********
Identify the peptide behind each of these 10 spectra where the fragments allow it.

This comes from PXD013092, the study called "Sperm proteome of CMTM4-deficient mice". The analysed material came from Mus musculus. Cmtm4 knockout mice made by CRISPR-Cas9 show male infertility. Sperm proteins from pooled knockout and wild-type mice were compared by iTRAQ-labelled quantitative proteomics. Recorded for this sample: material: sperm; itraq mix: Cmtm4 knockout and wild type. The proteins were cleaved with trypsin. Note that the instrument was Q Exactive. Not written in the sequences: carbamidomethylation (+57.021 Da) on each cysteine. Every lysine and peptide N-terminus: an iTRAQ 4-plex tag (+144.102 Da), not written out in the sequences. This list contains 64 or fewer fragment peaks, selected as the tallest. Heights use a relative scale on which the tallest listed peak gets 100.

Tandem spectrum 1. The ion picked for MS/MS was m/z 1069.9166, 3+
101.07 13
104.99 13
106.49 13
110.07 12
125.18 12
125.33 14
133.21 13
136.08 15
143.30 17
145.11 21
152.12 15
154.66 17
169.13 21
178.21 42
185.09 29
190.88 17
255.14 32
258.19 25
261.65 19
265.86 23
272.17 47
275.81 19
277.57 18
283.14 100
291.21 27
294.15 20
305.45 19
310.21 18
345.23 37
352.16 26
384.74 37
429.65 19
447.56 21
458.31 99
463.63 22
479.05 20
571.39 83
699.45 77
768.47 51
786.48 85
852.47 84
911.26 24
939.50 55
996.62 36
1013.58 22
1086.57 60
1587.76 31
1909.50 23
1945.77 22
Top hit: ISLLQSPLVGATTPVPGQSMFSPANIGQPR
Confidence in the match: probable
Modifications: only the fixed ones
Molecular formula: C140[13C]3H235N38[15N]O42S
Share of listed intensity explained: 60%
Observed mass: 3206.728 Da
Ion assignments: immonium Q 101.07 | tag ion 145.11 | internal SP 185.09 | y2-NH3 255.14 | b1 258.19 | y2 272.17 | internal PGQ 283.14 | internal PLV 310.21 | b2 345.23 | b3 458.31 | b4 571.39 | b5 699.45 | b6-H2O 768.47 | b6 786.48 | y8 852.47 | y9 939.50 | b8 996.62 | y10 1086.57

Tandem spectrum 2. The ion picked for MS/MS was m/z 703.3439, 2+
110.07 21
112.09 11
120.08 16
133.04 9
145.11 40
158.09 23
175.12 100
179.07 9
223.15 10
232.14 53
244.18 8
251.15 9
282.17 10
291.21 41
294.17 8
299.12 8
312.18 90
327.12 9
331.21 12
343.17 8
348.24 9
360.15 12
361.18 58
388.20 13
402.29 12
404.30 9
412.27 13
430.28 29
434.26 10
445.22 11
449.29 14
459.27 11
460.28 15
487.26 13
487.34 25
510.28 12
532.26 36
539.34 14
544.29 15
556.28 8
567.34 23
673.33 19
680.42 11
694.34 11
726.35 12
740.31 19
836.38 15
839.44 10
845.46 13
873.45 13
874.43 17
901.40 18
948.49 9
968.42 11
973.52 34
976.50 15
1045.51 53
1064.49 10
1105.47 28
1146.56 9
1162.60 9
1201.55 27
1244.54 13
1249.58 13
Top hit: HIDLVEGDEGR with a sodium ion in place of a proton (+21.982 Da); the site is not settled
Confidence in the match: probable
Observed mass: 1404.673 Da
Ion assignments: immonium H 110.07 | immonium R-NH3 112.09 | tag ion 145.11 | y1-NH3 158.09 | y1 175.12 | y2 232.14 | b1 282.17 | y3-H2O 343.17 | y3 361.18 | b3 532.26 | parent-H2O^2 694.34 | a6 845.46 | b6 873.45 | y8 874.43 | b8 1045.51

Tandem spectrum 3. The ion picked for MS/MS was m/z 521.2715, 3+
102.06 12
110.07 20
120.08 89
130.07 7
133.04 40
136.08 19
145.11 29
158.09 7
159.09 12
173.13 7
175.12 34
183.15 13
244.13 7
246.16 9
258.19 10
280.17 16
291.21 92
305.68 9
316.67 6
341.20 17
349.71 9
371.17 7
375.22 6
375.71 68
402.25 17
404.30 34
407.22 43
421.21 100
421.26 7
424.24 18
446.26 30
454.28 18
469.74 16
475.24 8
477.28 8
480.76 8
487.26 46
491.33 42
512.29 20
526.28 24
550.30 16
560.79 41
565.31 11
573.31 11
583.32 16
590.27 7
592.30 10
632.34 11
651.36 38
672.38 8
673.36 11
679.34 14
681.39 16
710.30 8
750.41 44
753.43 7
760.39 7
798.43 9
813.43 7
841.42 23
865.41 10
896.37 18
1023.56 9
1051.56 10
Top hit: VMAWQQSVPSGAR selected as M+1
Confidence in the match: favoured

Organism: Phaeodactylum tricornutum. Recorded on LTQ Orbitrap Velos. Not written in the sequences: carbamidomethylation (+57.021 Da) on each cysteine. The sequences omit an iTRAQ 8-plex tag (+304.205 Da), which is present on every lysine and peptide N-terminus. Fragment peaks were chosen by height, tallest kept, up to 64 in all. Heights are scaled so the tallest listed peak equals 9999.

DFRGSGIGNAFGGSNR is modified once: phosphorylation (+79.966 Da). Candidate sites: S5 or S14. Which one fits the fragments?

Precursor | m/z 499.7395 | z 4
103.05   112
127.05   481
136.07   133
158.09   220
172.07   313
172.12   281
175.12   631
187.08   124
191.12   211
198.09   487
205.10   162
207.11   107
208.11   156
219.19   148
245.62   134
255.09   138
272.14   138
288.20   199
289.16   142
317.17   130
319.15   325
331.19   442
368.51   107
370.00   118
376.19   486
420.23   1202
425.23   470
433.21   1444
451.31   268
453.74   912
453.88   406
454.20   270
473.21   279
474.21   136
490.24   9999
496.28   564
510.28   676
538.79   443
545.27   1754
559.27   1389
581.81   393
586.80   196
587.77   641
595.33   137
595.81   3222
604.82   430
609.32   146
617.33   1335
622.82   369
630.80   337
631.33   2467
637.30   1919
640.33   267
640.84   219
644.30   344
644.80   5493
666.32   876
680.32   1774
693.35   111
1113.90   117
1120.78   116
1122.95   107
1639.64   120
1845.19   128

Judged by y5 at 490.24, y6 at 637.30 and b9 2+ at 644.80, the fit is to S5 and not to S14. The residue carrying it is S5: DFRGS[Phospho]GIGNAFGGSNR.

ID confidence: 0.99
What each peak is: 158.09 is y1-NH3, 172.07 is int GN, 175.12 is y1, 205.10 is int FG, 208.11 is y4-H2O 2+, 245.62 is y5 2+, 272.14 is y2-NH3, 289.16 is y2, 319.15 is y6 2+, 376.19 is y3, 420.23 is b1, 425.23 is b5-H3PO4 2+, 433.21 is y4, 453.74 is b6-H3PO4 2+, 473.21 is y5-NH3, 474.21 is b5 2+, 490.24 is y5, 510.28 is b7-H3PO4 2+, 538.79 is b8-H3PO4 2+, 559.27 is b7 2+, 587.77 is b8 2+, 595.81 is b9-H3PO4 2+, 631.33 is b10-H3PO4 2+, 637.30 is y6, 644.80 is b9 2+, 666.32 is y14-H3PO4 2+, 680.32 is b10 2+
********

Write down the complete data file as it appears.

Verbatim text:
Identify the peptide behind each of these 10 spectra where the fragments allow it.

This comes from PXD013092, the study called "Sperm proteome of CMTM4-deficient mice". The analysed material came from Mus musculus. Cmtm4 knockout mice made by CRISPR-Cas9 show male infertility. Sperm proteins from pooled knockout and wild-type mice were compared by iTRAQ-labelled quantitative proteomics. Recorded for this sample: material: sperm; itraq mix: Cmtm4 knockout and wild type. The proteins were cleaved with trypsin. Note that the instrument was Q Exactive. Not written in the sequences: carbamidomethylation (+57.021 Da) on each cysteine. Every lysine and peptide N-terminus: an iTRAQ 4-plex tag (+144.102 Da), not written out in the sequences. This list contains 64 or fewer fragment peaks, selected as the tallest. Heights use a relative scale on which the tallest listed peak gets 100.

Tandem spectrum 1. The ion picked for MS/MS was m/z 1069.9166, 3+
101.07 13
104.99 13
106.49 13
110.07 12
125.18 12
125.33 14
133.21 13
136.08 15
143.30 17
145.11 21
152.12 15
154.66 17
169.13 21
178.21 42
185.09 29
190.88 17
255.14 32
258.19 25
261.65 19
265.86 23
272.17 47
275.81 19
277.57 18
283.14 100
291.21 27
294.15 20
305.45 19
310.21 18
345.23 37
352.16 26
384.74 37
429.65 19
447.56 21
458.31 99
463.63 22
479.05 20
571.39 83
699.45 77
768.47 51
786.48 85
852.47 84
911.26 24
939.50 55
996.62 36
1013.58 22
1086.57 60
1587.76 31
1909.50 23
1945.77 22
Top hit: ISLLQSPLVGATTPVPGQSMFSPANIGQPR
Confidence in the match: probable
Modifications: only the fixed ones
Molecular formula: C140[13C]3H235N38[15N]O42S
Share of listed intensity explained: 60%
Observed mass: 3206.728 Da
Ion assignments: immonium Q 101.07 | tag ion 145.11 | internal SP 185.09 | y2-NH3 255.14 | b1 258.19 | y2 272.17 | internal PGQ 283.14 | internal PLV 310.21 | b2 345.23 | b3 458.31 | b4 571.39 | b5 699.45 | b6-H2O 768.47 | b6 786.48 | y8 852.47 | y9 939.50 | b8 996.62 | y10 1086.57

Tandem spectrum 2. The ion picked for MS/MS was m/z 703.3439, 2+
110.07 21
112.09 11
120.08 16
133.04 9
145.11 40
158.09 23
175.12 100
179.07 9
223.15 10
232.14 53
244.18 8
251.15 9
282.17 10
291.21 41
294.17 8
299.12 8
312.18 90
327.12 9
331.21 12
343.17 8
348.24 9
360.15 12
361.18 58
388.20 13
402.29 12
404.30 9
412.27 13
430.28 29
434.26 10
445.22 11
449.29 14
459.27 11
460.28 15
487.26 13
487.34 25
510.28 12
532.26 36
539.34 14
544.29 15
556.28 8
567.34 23
673.33 19
680.42 11
694.34 11
726.35 12
740.31 19
836.38 15
839.44 10
845.46 13
873.45 13
874.43 17
901.40 18
948.49 9
968.42 11
973.52 34
976.50 15
1045.51 53
1064.49 10
1105.47 28
1146.56 9
1162.60 9
1201.55 27
1244.54 13
1249.58 13
Top hit: HIDLVEGDEGR with a sodium ion in place of a proton (+21.982 Da); the site is not settled
Confidence in the match: probable
Observed mass: 1404.673 Da
Ion assignments: immonium H 110.07 | immonium R-NH3 112.09 | tag ion 145.11 | y1-NH3 158.09 | y1 175.12 | y2 232.14 | b1 282.17 | y3-H2O 343.17 | y3 361.18 | b3 532.26 | parent-H2O^2 694.34 | a6 845.46 | b6 873.45 | y8 874.43 | b8 1045.51

Tandem spectrum 3. The ion picked for MS/MS was m/z 521.2715, 3+
102.06 12
110.07 20
120.08 89
130.07 7
133.04 40
136.08 19
145.11 29
158.09 7
159.09 12
173.13 7
175.12 34
183.15 13
244.13 7
246.16 9
258.19 10
280.17 16
291.21 92
305.68 9
316.67 6
341.20 17
349.71 9
371.17 7
375.22 6
375.71 68
402.25 17
404.30 34
407.22 43
421.21 100
421.26 7
424.24 18
446.26 30
454.28 18
469.74 16
475.24 8
477.28 8
480.76 8
487.26 46
491.33 42
512.29 20
526.28 24
550.30 16
560.79 41
565.31 11
573.31 11
583.32 16
590.27 7
592.30 10
632.34 11
651.36 38
672.38 8
673.36 11
679.34 14
681.39 16
710.30 8
750.41 44
753.43 7
760.39 7
798.43 9
813.43 7
841.42 23
865.41 10
896.37 18
1023.56 9
1051.56 10
Top hit: VMAWQQSVPSGAR selected as M+1
Confidence in the match: favoured

Organism: Phaeodactylum tricornutum. Recorded on LTQ Orbitrap Velos. Not written in the sequences: carbamidomethylation (+57.021 Da) on each cysteine. The sequences omit an iTRAQ 8-plex tag (+304.205 Da), which is present on every lysine and peptide N-terminus. Fragment peaks were chosen by height, tallest kept, up to 64 in all. Heights are scaled so the tallest listed peak equals 9999.

DFRGSGIGNAFGGSNR is modified once: phosphorylation (+79.966 Da). Candidate sites: S5 or S14. Which one fits the fragments?

Precursor | m/z 499.7395 | z 4
103.05   112
127.05   481
136.07   133
158.09   220
172.07   313
172.12   281
175.12   631
187.08   124
191.12   211
198.09   487
205.10   162
207.11   107
208.11   156
219.19   148
245.62   134
255.09   138
272.14   138
288.20   199
289.16   142
317.17   130
319.15   325
331.19   442
368.51   107
370.00   118
376.19   486
420.23   1202
425.23   470
433.21   1444
451.31   268
453.74   912
453.88   406
454.20   270
473.21   279
474.21   136
490.24   9999
496.28   564
510.28   676
538.79   443
545.27   1754
559.27   1389
581.81   393
586.80   196
587.77   641
595.33   137
595.81   3222
604.82   430
609.32   146
617.33   1335
622.82   369
630.80   337
631.33   2467
637.30   1919
640.33   267
640.84   219
644.30   344
644.80   5493
666.32   876
680.32   1774
693.35   111
1113.90   117
1120.78   116
1122.95   107
1639.64   120
1845.19   128

Judged by y5 at 490.24, y6 at 637.30 and b9 2+ at 644.80, the fit is to S5 and not to S14. The residue carrying it is S5: DFRGS[Phospho]GIGNAFGGSNR.

ID confidence: 0.99
What each peak is: 158.09 is y1-NH3, 172.07 is int GN, 175.12 is y1, 205.10 is int FG, 208.11 is y4-H2O 2+, 245.62 is y5 2+, 272.14 is y2-NH3, 289.16 is y2, 319.15 is y6 2+, 376.19 is y3, 420.23 is b1, 425.23 is b5-H3PO4 2+, 433.21 is y4, 453.74 is b6-H3PO4 2+, 473.21 is y5-NH3, 474.21 is b5 2+, 490.24 is y5, 510.28 is b7-H3PO4 2+, 538.79 is b8-H3PO4 2+, 559.27 is b7 2+, 587.77 is b8 2+, 595.81 is b9-H3PO4 2+, 631.33 is b10-H3PO4 2+, 637.30 is y6, 644.80 is b9 2+, 666.32 is y14-H3PO4 2+, 680.32 is b10 2+